California Governor Newsom raves about signing the property invoice on Google

California Governor Gavin Newsom speaks in Los Angeles, California on February 16, 2021 at the opening of the country’s first federal and state-run vaccination center during the coronavirus disease (COVID-19) outbreak.

Mike Blake | Reuters

California Governor Gavin Newsom cited a recent spate of tech IPOs and Google’s upcoming San Jose development project as examples of a California comeback. A recall campaign and complaints from departing residents draw attention to the problems of the state.

Google Chief Legal Officer and Global Affairs SVP Kent Walker joined local and state officials, including Newsom, when he signed California’s SB7 Bill at an event in San Jose. The bill changes zoning to allow for denser housing and is speeding up the state environmental assessment process for construction projects, which would include Google’s proposed San Jose mega-campus.

Newsom and officials thanked Walker several times during the event. “Kent, thank you for highlighting this – this bill is about investing in the state of California,” Newsom said at a news conference Thursday in San Jose. “This bill is about our comeback. This bill is about our renewal.”

“Being here with Google and the incredible private sector investment and belief and dedication to the future of this city and region and state is exactly where we want to be and that’s why we are here,” Newsom said, adding added that he chose to “celebrate” in person rather than with a Zoom call that was originally scheduled for Friday.

The law comes as critics say the state has lost its grip on technology due to the high housing costs and poor governance that were exacerbated during the Covid-19 pandemic. The state has also seen an increasingly hostile climate with forest fires and drought. A recent recall against Newsom collected enough valid signatures to qualify for the election.

When the press asked about Californians leaving the state, Newsom pointed out the tech industry, IPOs, Google and the high density of engineers, researchers and scientists.

“Eat your heart out, all these other states,” Newsom continued. “The state has had 99 IPOs since the beginning of the year. We had record-breaking venture capital in the state of California last year. We are the # 1 innovation state in America,” he said. “Those who write our obituary – they have done so every seven to ten years – are proven wrong time and time again, and again they are proven wrong about their current assessment.”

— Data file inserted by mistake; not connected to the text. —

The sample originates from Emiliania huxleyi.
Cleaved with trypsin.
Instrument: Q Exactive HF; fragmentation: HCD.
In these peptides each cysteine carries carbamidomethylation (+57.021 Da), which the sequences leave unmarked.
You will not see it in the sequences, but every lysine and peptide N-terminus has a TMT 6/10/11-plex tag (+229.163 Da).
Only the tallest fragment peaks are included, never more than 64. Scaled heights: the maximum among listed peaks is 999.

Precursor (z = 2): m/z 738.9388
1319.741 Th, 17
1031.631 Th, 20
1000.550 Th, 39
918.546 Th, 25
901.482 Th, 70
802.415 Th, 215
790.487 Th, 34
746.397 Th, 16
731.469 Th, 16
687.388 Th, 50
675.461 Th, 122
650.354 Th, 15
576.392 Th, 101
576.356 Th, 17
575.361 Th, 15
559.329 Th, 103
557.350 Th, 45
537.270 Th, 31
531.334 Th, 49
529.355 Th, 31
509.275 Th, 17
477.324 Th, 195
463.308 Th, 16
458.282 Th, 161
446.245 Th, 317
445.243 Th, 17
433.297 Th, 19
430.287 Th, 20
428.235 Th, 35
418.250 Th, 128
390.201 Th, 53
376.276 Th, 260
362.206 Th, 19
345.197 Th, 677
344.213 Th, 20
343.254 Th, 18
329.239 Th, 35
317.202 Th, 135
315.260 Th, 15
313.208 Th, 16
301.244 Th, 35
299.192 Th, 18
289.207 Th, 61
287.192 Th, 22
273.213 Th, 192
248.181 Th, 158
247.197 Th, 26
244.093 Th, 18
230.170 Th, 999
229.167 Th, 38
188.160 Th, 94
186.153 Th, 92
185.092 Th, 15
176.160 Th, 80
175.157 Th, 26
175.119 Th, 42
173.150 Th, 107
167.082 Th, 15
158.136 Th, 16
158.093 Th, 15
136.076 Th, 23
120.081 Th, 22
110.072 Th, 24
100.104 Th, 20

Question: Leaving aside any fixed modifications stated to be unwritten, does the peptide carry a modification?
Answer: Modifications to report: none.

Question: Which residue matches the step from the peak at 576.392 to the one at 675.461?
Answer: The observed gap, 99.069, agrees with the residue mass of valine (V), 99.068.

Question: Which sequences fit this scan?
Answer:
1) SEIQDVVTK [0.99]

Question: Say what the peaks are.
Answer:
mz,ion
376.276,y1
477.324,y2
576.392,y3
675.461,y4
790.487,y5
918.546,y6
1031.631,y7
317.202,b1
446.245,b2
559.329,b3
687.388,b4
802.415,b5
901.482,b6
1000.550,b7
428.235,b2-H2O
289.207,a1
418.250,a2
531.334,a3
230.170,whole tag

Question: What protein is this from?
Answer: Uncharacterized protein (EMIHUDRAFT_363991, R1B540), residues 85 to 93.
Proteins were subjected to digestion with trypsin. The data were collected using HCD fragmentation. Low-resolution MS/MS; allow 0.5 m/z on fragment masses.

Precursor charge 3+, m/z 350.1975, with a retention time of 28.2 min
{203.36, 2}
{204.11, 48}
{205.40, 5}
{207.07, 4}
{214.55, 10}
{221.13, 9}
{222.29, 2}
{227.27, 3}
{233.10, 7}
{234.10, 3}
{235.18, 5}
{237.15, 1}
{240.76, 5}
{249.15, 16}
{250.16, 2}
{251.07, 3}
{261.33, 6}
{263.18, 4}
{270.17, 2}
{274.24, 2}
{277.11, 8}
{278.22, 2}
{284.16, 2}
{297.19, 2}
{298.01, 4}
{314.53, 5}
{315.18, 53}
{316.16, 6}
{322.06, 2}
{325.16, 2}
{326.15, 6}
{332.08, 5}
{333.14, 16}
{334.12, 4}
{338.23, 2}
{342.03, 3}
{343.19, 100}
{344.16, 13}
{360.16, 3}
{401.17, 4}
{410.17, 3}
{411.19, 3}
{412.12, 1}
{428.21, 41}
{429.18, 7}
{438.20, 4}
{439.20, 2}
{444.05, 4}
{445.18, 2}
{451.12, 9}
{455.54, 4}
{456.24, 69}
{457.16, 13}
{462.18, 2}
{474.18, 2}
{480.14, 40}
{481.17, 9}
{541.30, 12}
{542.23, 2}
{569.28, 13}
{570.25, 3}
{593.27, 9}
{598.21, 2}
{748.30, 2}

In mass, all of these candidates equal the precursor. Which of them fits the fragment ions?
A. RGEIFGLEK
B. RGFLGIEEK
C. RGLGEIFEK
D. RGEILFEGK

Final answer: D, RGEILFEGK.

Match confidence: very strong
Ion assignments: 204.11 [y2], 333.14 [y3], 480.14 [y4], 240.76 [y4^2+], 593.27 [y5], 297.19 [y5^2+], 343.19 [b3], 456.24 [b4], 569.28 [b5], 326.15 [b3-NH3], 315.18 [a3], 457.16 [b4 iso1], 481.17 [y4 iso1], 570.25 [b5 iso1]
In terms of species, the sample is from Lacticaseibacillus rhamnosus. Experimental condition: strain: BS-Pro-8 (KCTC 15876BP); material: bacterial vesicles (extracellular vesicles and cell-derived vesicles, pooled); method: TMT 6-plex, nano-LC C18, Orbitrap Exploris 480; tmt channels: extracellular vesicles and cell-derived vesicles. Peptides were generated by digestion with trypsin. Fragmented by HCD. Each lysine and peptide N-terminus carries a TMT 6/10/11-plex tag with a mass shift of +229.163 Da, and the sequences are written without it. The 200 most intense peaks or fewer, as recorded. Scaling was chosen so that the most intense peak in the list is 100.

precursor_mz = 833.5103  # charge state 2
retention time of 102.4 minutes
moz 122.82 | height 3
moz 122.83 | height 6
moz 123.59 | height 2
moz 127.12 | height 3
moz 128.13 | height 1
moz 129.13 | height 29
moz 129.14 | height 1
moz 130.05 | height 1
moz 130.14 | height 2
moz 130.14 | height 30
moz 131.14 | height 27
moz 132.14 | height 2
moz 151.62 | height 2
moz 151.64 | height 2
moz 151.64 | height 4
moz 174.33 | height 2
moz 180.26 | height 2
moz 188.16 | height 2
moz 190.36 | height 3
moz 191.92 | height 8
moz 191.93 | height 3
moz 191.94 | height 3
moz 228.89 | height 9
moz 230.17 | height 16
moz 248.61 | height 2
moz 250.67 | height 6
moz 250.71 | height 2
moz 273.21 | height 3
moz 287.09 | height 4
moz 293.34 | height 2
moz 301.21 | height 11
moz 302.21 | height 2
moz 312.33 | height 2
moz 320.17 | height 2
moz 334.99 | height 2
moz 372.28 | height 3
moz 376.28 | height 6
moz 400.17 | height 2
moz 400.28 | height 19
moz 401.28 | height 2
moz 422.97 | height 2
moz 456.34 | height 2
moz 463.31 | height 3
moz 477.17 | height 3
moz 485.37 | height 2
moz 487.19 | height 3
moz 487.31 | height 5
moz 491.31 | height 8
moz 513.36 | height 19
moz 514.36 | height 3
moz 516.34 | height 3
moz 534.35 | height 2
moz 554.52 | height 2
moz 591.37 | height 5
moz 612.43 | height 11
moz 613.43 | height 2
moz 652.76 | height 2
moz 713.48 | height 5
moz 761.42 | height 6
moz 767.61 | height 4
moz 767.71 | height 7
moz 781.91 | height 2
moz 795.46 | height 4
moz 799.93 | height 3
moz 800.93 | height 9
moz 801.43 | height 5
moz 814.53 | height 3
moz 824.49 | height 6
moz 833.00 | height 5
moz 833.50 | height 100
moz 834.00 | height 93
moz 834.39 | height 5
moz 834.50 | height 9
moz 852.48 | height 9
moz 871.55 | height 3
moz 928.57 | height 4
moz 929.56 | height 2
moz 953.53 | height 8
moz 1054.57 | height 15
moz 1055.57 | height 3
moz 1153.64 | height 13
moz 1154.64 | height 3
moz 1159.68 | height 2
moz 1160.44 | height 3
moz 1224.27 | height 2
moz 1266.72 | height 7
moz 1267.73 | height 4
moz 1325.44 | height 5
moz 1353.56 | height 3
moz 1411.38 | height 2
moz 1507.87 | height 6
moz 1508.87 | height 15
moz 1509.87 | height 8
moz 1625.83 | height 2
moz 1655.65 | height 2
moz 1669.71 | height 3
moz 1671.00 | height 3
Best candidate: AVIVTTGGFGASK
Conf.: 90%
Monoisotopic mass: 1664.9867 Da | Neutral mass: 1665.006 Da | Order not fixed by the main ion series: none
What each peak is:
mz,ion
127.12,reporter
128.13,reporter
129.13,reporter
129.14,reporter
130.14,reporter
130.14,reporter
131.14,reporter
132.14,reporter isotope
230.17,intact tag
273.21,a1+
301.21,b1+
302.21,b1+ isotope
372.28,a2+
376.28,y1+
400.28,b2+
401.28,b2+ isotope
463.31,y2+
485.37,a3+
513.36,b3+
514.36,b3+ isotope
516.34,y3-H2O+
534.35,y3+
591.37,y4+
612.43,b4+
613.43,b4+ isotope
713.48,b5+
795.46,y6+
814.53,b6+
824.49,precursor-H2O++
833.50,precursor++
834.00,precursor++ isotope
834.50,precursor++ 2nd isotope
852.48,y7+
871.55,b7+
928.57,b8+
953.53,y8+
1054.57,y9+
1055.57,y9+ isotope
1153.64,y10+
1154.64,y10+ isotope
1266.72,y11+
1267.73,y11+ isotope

Google Chief Legal Officer and Global Affairs SVP Kent Walker spoke with Governor Gavin Newsom at a signing of the SB7 bill in San Jose, California.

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California startups raised $ 84.2 billion in venture funding last year, according to the National Venture Capital Association. Google promised to spend $ 7 billion on U.S. data centers and office space in 2021, particularly in California, which has multiple campus locations.

Thursday’s event also stands a week ahead of the city council’s decision next week on whether to approve Google’s massive South Bay campus in partnership with the city of San Jose, dubbed “Downtown West”. The 80 acre campus in downtown San Jose will employ more than 20,000 people, some of which will be used for residential and public spaces, including what will hopefully be one of the largest transit locations in the country. The company recently added $ 200 million in benefits to help keep the business moving.

“As we begin to bring our employees back to our offices across the state and across the country, we look forward to investing more in California,” Google Walker said Thursday. “We want to invest across the United States, but we have a special love and affection for California and believe that California can enable the next generation of innovation. We are well on our way to economic recovery and look forward to working with all of you.” in the coming years. “

Newsom pointed to Google’s proposed housing estate, which will include 4,000 residential units, 25% of which will be for “affordable” housing. He also said that the campus’ sustainability features are examples of a solution to “Mother Nature’s challenges” in the state.

Look now: The California Tech Exodus: How Big Is It, And What Can Be Done To Turn It Around?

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